"Seu urso bebe cerveja."

Translation:Your bear drinks beer.

February 2, 2013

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Silly drunken bears.


This is an awesome sentence.


Your bear drinks beer and dips the beard.


This was hard to transcribe at full speed because I couldn't quite believe what I had heard. Nobody I know owns a bear, let alone a beer-drinking one.


you just don't hang out with the right persons


I read this as "Nobody knows I own a bear, let alone a beer-drinking one." I have realized my mistake and must say that reality is often disappointing.


first...why someone would have a bear....and second... why someone will give this bear beer...... this phrase is at the same level as : "i am a cat"


Hey Juan! The literal meanings of the sentences are not important. I believe their objective is to teach different words to you, even if these word happen to be together in a nonsense sentence (gramatically correct, but unlikely). All of this is done to increase your general vocabulary so that you can put together your own sentences correctly later. =)


thank you for taking time replying me! we can also learn with gramatically correct USEFUL and logical sentence. You can learn common portugueses phrases and practice vocacubulary. That´s my oppinion on how this experience of learning-translate could be improved


And it's an entirely valid opinion! I am not saying you are wrong. I just believe that Duolingo has some research behind it, and from what I see so far, they seem to be doing a good job. I really don't know too much about how they make these decisions, but I think this might be the case since (if you think about it) many sentences that come out of our daily conversations may sound very strange when separated out of the conversation, and heard out of context. For example, this sentence: I could have uttered this when talking about my friend who has the nickname "Bear", for example... and maybe Duolingo made a conscious decision of putting "beer" and "bear" in the same sentence, to contrast two similar words that could easily be mixed up by beginners (I don't know if this is true).

Children's stories are another example of sometimes using "nonsense" to teach a language and grammar (the squid brought a bucket of chocolate to the turtle's birthday party)--as are movies, metaphors, theatrical plays, fables, poetry, and art, for example. These could all present absurd scenarios that would seem unnatural if I tried to describe it to a friend (the dogs are sitting around a table playing poker). Many sentences will never be useful word for word, but the correct construction of them will, as will the vocabulary. But you could always make suggestions in the duolingo "discussion" tab--I am sure many people feel the same way as you do. =)


Thank you for this answer..it is a joy to read


PS, Viv... I think EVERYONE in Duo follows YOU! WOW!. Great streak and great knickname. My sis is named Vivian. (My streak was much MUCH larger, but it broke last year when I went camping in the mountains (cry). No beer drinking bears though! Keep aspiring and inspiring! :)


Thanks VIV! (Vivisaurus)


To those who think silly phrases shouldn't be a part of this: 1) I know how to say 'my drunken bear had a picnic with an armadillo on the roof' in English. Why would it be any less important to know how in Portuguese? 2) I enjoy having a chuckle at this stuff, it makes it more fun which is critically important for motivation and getting through. Much easier to do it if it's fun. Lighten up. 3) Learning anything is about memory and recall. Memory experts understand that to get something to stick, it needs to stick out. If you want to make sure you remember something, you're much more likely to succeed if you make it vulgar, crude, funny, impossible or just downright silly. That's how our brain works, and Duolingo is harnessing that because it works.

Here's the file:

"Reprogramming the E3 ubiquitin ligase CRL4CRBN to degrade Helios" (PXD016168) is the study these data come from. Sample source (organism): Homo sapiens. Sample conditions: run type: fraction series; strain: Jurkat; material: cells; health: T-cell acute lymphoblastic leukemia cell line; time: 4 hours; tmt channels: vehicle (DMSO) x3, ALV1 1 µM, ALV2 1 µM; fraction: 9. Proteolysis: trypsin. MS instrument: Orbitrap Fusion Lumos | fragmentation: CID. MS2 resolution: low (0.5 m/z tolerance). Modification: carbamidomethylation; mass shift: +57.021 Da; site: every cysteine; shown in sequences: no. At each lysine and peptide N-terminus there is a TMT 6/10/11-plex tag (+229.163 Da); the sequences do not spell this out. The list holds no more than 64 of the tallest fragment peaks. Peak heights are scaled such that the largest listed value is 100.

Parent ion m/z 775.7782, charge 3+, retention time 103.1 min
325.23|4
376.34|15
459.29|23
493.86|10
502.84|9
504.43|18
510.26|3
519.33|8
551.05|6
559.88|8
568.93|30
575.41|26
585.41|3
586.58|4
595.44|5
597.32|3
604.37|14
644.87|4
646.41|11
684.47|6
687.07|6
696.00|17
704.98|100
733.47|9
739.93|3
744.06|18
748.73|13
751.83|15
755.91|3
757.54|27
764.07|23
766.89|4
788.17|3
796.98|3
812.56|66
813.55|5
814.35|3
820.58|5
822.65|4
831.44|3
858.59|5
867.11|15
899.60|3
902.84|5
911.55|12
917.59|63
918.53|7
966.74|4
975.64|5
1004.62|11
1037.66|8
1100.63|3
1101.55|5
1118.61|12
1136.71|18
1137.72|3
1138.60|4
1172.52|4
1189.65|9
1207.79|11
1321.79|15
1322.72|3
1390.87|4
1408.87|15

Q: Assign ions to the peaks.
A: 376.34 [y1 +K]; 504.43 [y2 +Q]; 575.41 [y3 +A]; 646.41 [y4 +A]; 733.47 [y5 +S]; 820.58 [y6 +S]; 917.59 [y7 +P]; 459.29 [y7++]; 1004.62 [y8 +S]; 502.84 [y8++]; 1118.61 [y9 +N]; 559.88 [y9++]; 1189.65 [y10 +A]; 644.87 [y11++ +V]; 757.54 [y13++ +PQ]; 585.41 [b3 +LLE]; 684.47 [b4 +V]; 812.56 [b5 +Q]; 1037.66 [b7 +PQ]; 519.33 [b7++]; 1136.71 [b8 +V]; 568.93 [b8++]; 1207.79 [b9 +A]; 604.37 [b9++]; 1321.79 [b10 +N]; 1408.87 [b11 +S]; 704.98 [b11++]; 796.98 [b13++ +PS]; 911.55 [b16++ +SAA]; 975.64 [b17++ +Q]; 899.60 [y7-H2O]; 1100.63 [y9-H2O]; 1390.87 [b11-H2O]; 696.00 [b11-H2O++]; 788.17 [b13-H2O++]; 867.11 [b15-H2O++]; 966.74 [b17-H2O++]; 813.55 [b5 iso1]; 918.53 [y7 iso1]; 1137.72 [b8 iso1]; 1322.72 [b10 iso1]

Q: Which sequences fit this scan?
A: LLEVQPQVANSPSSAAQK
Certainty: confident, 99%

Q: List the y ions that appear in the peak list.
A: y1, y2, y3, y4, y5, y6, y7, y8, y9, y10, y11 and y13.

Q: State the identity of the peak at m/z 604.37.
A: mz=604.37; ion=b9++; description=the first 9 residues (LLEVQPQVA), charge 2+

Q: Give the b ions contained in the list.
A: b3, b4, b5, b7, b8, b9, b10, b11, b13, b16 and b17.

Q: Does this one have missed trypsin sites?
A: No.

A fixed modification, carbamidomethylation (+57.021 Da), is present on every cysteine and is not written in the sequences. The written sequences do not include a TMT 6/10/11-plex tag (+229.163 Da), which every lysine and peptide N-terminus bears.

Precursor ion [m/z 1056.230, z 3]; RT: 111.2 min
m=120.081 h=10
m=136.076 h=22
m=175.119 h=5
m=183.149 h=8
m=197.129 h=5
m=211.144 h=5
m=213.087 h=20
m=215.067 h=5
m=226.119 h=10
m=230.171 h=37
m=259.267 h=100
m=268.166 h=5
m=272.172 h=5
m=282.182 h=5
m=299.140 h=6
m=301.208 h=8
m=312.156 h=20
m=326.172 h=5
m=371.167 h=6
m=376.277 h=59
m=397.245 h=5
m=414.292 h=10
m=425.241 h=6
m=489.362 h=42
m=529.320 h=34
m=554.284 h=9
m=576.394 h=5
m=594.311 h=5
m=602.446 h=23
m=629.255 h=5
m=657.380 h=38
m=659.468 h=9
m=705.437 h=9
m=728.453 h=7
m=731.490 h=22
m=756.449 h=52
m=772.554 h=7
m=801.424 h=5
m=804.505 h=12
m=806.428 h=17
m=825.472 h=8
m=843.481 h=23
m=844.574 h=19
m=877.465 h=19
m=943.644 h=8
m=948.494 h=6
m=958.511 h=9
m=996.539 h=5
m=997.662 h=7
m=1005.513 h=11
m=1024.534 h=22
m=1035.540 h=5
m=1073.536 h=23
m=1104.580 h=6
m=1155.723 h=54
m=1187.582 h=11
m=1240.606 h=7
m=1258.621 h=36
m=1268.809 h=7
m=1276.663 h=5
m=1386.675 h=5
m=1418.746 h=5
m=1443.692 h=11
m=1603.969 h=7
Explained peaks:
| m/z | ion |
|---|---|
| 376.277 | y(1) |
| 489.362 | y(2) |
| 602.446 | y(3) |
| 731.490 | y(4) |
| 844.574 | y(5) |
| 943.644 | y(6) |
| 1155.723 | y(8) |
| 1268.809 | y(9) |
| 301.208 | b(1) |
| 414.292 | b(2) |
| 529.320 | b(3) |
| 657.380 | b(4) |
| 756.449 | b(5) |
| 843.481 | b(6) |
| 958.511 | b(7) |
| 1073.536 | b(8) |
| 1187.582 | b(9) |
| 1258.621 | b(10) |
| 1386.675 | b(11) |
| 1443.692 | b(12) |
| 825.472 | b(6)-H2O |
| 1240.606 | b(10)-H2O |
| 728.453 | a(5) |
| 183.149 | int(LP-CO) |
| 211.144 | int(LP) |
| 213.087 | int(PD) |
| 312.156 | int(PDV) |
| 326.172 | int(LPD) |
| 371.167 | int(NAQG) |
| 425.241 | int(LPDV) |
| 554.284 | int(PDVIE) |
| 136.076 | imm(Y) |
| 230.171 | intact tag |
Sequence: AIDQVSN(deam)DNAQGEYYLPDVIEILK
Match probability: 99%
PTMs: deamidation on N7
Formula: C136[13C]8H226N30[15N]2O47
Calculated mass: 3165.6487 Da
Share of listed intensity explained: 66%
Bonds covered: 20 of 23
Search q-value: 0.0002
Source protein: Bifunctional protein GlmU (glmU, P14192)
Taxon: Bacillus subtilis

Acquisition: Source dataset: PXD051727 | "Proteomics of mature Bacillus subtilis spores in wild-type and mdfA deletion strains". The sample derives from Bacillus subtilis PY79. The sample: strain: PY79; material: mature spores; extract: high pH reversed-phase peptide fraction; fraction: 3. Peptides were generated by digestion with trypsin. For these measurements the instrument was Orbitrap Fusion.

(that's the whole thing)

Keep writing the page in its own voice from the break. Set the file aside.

And!.. You can just imagine that you are writing some fairy tale. With bears drinking beer and cats declaring "I am a cat", etc.


Very interesting point about memory! I still know how to say in Irish, "the woman is in the fridge" and "WE are wearing THE skirt"


Has anyone ever heard the joke: What do you give a 400 pound gorilla? Answer: anything it wants. If a bear wants my beer, i will give it to him.


Jouw beer drinkt bier! (even more funny in Dutch!) :D


Seu= your, his,.... Why "his bear" is not accepted


It's also right.


Bears don't drink beer! Oh my god! Some clauses needs to be reviewed. kkkkkk


Are you sure? =)


You could also review the definition of the word "clause" as opposed to "sentence." =D


I wrote 'their bear drinks beer' but it wasn't accepted. I thought seu(s)/sua(s) also meant 'their'?


It should be accepted.


I'm pretty sure it was not accepted.


I wote " HIS bear drinks bear" ... why is that not ok ?

the second time I answered with

"HER bear drinks..." and it was accepted ...!


Just a thought - but what you said had been rejected misspelt 'beer' - could this be the reason it was rejected?


I am struggling with whether "seu"/"sua" means you or s/he. It is very confusing when they are used interchangeably. Or are they? Would be grateful if the community can let me know if I am missing something.


Seu and sua both mean "your" or "its". Seu is used when the subject of the sentence is masculine ("O cachorro bebe seu leite" = the dog drinks its milk, or YOUR milk if context allows) and sua for feminine subjects ("Voce come sua maca"= you eat your apple). Please forgive my lack of accents, I'm learning still too! :)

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